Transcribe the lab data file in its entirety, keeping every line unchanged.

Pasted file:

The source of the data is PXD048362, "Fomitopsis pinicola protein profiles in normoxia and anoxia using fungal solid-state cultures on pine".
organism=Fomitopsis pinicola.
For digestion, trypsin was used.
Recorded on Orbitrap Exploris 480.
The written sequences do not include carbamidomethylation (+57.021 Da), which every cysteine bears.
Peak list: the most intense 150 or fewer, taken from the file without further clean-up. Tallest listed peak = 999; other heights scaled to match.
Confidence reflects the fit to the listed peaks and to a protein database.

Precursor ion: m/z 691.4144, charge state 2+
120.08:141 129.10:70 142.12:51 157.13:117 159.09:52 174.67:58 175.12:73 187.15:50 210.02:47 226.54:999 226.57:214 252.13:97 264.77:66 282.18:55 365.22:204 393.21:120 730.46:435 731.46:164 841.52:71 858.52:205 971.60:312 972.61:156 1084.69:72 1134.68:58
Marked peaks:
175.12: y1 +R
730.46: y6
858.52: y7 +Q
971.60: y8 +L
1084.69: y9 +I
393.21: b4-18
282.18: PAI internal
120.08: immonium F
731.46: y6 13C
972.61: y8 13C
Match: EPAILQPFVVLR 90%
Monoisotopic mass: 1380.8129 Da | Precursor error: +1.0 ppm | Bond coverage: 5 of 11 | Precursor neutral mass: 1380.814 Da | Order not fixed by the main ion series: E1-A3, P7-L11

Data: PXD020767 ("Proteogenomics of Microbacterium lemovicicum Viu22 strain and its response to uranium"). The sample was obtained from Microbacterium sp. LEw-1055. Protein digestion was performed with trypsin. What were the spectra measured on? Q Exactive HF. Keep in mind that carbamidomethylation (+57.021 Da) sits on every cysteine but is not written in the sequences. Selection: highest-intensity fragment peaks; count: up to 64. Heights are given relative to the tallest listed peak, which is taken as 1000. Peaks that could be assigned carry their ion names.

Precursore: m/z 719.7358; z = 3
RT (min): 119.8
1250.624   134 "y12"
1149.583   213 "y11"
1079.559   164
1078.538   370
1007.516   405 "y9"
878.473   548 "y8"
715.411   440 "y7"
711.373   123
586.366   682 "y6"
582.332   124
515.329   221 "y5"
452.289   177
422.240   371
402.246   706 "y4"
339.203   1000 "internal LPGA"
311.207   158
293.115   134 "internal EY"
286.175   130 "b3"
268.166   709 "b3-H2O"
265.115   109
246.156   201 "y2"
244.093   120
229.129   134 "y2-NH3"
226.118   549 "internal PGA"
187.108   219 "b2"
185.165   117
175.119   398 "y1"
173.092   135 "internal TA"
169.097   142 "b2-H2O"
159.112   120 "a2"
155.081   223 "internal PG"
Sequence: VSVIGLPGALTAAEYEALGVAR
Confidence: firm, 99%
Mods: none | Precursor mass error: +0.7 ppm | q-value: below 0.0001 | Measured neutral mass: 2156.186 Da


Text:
The source of the data is PXD048362, "Fomitopsis pinicola protein profiles in normoxia and anoxia using fungal solid-state cultures on pine".
organism=Fomitopsis pinicola.
For digestion, trypsin was used.
Recorded on Orbitrap Exploris 480.
The written sequences do not include carbamidomethylation (+57.021 Da), which every cysteine bears.
Peak list: the most intense 150 or fewer, taken from the file without further clean-up. Tallest listed peak = 999; other heights scaled to match.
Confidence reflects the fit to the listed peaks and to a protein database.

Precursor ion: m/z 691.4144, charge state 2+
120.08:141 129.10:70 142.12:51 157.13:117 159.09:52 174.67:58 175.12:73 187.15:50 210.02:47 226.54:999 226.57:214 252.13:97 264.77:66 282.18:55 365.22:204 393.21:120 730.46:435 731.46:164 841.52:71 858.52:205 971.60:312 972.61:156 1084.69:72 1134.68:58
Marked peaks:
175.12: y1 +R
730.46: y6
858.52: y7 +Q
971.60: y8 +L
1084.69: y9 +I
393.21: b4-18
282.18: PAI internal
120.08: immonium F
731.46: y6 13C
972.61: y8 13C
Match: EPAILQPFVVLR 90%
Monoisotopic mass: 1380.8129 Da | Precursor error: +1.0 ppm | Bond coverage: 5 of 11 | Precursor neutral mass: 1380.814 Da | Order not fixed by the main ion series: E1-A3, P7-L11

Data: PXD020767 ("Proteogenomics of Microbacterium lemovicicum Viu22 strain and its response to uranium"). The sample was obtained from Microbacterium sp. LEw-1055. Protein digestion was performed with trypsin. What were the spectra measured on? Q Exactive HF. Keep in mind that carbamidomethylation (+57.021 Da) sits on every cysteine but is not written in the sequences. Selection: highest-intensity fragment peaks; count: up to 64. Heights are given relative to the tallest listed peak, which is taken as 1000. Peaks that could be assigned carry their ion names.

Precursore: m/z 719.7358; z = 3
RT (min): 119.8
1250.624   134 "y12"
1149.583   213 "y11"
1079.559   164
1078.538   370
1007.516   405 "y9"
878.473   548 "y8"
715.411   440 "y7"
711.373   123
586.366   682 "y6"
582.332   124
515.329   221 "y5"
452.289   177
422.240   371
402.246   706 "y4"
339.203   1000 "internal LPGA"
311.207   158
293.115   134 "internal EY"
286.175   130 "b3"
268.166   709 "b3-H2O"
265.115   109
246.156   201 "y2"
244.093   120
229.129   134 "y2-NH3"
226.118   549 "internal PGA"
187.108   219 "b2"
185.165   117
175.119   398 "y1"
173.092   135 "internal TA"
169.097   142 "b2-H2O"
159.112   120 "a2"
155.081   223 "internal PG"
Sequence: VSVIGLPGALTAAEYEALGVAR
Confidence: firm, 99%
Mods: none | Precursor mass error: +0.7 ppm | q-value: below 0.0001 | Measured neutral mass: 2156.186 Da